16 EXPECTEDVALUE OF AFUNCTIONOF ADISCRETE RANDOMVARIABLE137
Solution.
Since each possible outcome has the probability
1
6
, we get
E[g(X)] =
6
¸
i=1
(2i
2
+ 1) ·
1
6
=
1
6

6 + 2
6
¸
i=1
i
2

=
1
6

6 + 2
6(6 + 1)(2 · 6 + 1)
6

=
94
3
As a consequence of the above theorem we have the following result.
Corollary 16.1
If X is a discrete random variable, then for any constants a and b we have
E(aX + b) = aE(X) + b.
Proof.
Let D denote the range of X. Then
E(aX + b) =
¸
x∈D
(ax + b)p(x)
=a
¸
x∈D
xp(x) + b
¸
x∈D
p(x)
=aE(X) + b
A similar argument establishes
E(aX
2
+bX +c) = aE(X
2
) + bE(X) + c.
Example 16.3
Let X be a random variable with E(X) = 6 and E(X
2
) = 45, and let
Y = 20 −2X. Find E(Y ) and E(Y
2
) −[E(Y )]
2
.
Solution.
By the properties of expectation,
E(Y ) =E(20 −2X) = 20 −2E(X) = 20 −12 = 8
E(Y
2
) =E(400 −80X + 4X
2
) = 400 −80E(X) + 4E(X
2
) = 100
138 DISCRETE RANDOM VARIABLES
E(Y
2
) −(E(Y ))
2
= 100 −64 = 36
We conclude this section with the following definition. If g(x) = x
n
then we
call E(X
n
) =
¸
x
x
n
p(x) the nth moment of X. Thus, E(X) is the first
moment of X.
Example 16.4
Show that E(X
2
) = E(X(X −1)) + E(X).
Solution.
Let D be the range of X. We have
E(X
2
) =
¸
x∈D
x
2
p(x)
=
¸
x∈D
(x(x −1) + x)p(x)
=
¸
x∈D
x(x −1)p(x) +
¸
x∈D
xp(x) = E(X(X −1)) + E(X)
Remark 16.1
In our definition of expectation the set D can be infinite. It is possible to
have a random variable with undefined expectation (See Problem 16.11).
16 EXPECTEDVALUE OF AFUNCTIONOF ADISCRETE RANDOMVARIABLE139
Practice Problems
Problem 16.1
Suppose that X is a discrete random variable with probability mass function
p(x) = cx
2
, x = 1, 2, 3, 4.
(a) Find the value of c.
(b) Find E(X).
(c) Find E(X(X −1)).
Problem 16.2
A random variable X has the following probability mass function defined in
tabular form
x -1 1 2
p(x) 2c 3c 4c
(a) Find the value of c.
(b) Compute p(−1), p(1), and p(2).
(c) Find E(X) and E(X
2
).
Problem 16.3
A die is loaded in such a way that the probability of any particular face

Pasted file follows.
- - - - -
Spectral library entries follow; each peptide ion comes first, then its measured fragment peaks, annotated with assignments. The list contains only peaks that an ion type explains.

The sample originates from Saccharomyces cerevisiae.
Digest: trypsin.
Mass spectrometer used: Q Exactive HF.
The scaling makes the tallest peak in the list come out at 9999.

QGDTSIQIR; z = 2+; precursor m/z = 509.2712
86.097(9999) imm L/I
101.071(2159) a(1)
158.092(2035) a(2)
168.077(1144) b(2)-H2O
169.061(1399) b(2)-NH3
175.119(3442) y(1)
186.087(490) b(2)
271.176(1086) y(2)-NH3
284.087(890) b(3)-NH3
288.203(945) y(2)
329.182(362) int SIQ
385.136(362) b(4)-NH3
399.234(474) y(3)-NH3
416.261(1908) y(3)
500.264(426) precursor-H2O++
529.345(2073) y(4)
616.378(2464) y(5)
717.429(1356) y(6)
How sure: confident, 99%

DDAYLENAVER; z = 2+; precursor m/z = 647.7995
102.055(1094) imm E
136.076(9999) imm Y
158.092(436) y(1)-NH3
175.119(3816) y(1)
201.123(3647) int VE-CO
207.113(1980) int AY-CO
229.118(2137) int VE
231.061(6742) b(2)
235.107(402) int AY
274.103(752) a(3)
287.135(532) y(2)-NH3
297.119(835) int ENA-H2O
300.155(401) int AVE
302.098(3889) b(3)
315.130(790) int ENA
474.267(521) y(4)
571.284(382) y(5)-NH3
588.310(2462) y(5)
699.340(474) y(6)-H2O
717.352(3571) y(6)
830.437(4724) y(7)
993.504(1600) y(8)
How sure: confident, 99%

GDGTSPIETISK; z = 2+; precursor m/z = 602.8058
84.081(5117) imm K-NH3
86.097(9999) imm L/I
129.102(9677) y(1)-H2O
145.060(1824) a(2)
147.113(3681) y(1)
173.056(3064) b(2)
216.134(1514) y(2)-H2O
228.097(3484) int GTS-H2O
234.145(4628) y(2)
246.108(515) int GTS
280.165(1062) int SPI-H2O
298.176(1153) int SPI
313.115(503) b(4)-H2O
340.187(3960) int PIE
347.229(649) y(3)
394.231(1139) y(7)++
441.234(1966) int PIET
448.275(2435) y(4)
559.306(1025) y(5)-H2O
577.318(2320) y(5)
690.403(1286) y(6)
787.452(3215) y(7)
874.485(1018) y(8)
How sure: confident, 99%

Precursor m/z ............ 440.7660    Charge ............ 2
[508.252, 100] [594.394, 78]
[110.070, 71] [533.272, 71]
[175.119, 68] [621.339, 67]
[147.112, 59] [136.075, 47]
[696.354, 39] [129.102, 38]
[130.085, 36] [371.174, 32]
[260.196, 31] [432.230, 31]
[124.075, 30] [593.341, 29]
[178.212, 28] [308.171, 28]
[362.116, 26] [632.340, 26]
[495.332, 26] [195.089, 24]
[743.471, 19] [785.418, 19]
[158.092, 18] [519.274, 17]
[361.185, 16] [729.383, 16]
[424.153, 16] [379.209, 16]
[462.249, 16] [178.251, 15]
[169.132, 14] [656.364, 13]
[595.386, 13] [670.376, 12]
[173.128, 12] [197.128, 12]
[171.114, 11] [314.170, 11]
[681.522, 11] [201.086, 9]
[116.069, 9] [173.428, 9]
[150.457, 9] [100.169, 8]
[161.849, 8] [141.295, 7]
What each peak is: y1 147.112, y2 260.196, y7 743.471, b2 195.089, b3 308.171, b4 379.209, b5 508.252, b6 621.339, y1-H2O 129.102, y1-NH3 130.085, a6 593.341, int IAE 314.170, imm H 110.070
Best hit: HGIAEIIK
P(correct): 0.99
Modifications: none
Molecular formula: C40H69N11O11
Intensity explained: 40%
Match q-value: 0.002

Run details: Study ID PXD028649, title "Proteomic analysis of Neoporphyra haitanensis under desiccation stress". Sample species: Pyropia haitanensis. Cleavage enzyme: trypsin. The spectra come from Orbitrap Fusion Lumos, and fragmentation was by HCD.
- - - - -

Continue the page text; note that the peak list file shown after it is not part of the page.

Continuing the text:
showing is directly proportional to the number on that face. Let X denote
the number showing for a single toss of this die.
(a) What is the probability function p(x) for X?
(b) What is the probability that an even number occurs on a single roll of
this die?
(c) Find the expected value of X.
Problem 16.4
Let X be a discrete random variable. Show that E(aX
2
+bX+c) = aE(X
2
)+
bE(X) + c.
Problem 16.5
Consider a random variable X whose probability mass function is given by
p(x) =

0.1 x = −3
0.2 x = 0
0.3 x = 2.2
0.1 x = 3
0.3 x = 4
0 otherwise
140 DISCRETE RANDOM VARIABLES
Let F(x) be the corresponding cdf. Find E(F(X)).
Problem 16.6 ‡
An insurance policy pays 100 per day for up to 3 days of hospitalization and
50 per day for each day of hospitalization thereafter.
The number of days of hospitalization, X, is a discrete random variable with
probability function
p(k) =

6−k
15
k = 1, 2, 3, 4, 5
0 otherwise
Determine the expected payment for hospitalization under this policy.
Problem 16.7 ‡
An insurance company sells a one-year automobile policy with a deductible
of 2 . The probability that the insured will incur a loss is 0.05 . If there is
a loss, the probability of a loss of amount N is
K
N
, for N = 1, · · · , 5 and K
a constant. These are the only possible loss amounts and no more than one
loss can occur.
Determine the net premium for this policy.
Problem 16.8
Consider a random variable X whose probability mass function is given by
p(x) =

0.2 x = −1
0.3 x = 0
0.1 x = 0.2
0.1 x = 0.5
0.3 x = 4
0 otherwise
Find E(p(x)).
Problem 16.9
A box contains 3 red and 4 blue marbles. Two marbles are randomly selected
without replacement. If they are the same color then you win $2. If they are
of different colors then you lose $1. Let X denote the amount you win.
(a) Find the probability mass function of X.
(b) Compute E(2
X
).
16 EXPECTEDVALUE OF AFUNCTIONOF ADISCRETE RANDOMVARIABLE141
Problem 16.10
A movie theater sell three kinds of tickets - children (for $3), adult (for $8),
and seniors (for $5). The number of children tickets has E[C] = 45. The
number of adult tickets has E[A] = 137. Finally, the number of senior tickets
has E[S] = 34. You may assume the number of tickets in each group is
independent.
Any particular movie costs $300 to show, regardless of the audience size.
(a) Write a formula relating C, A, and S to the theater’s profit P for a
particular movie.
(b) Find E(P).
Problem 16.11
If the probability distribution of X is given by
p(x) =

1
2

x
, x = 1, 2, 3, · · ·
show that E(2
X
) does not exist.
142 DISCRETE RANDOM VARIABLES